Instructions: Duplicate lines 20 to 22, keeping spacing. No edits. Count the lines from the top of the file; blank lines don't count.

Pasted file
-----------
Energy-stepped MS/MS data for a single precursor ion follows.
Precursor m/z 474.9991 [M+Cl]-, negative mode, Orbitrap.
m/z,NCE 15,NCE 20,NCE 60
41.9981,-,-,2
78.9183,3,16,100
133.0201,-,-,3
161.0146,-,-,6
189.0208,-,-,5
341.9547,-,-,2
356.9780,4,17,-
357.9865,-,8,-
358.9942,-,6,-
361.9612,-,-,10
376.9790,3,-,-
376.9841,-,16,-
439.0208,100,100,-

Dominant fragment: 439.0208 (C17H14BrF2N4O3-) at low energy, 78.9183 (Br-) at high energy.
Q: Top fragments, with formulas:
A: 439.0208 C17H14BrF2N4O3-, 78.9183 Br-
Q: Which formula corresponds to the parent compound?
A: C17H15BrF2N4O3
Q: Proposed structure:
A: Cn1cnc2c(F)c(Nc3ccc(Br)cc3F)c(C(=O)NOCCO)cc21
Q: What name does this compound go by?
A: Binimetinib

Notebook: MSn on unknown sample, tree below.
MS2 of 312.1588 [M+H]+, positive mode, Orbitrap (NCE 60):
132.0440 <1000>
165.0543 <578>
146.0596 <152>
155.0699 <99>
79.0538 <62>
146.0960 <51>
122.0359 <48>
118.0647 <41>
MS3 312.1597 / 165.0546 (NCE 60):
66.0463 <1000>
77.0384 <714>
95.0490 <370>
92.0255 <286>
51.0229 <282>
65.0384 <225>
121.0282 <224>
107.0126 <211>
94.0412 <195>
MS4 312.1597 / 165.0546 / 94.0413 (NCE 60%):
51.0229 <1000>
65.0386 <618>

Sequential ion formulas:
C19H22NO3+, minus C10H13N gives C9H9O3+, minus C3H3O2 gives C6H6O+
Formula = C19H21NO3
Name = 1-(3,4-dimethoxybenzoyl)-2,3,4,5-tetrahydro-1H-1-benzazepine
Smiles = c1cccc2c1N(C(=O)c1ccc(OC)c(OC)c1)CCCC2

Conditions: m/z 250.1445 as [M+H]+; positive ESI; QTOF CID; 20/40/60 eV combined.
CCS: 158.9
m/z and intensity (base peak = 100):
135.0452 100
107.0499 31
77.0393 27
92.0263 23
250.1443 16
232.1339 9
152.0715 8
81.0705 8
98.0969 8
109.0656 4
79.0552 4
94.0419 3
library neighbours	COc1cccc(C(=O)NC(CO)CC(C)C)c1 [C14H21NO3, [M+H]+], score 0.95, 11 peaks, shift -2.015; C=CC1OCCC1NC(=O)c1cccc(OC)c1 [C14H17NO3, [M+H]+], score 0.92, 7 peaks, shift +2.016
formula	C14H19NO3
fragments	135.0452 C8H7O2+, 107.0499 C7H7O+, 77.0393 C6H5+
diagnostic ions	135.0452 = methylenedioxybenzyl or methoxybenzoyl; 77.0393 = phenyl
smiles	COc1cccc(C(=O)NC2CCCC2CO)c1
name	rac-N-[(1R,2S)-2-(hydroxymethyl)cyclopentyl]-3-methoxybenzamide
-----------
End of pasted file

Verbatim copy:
Q: Which formula corresponds to the parent compound?
A: C17H15BrF2N4O3
Q: Proposed structure: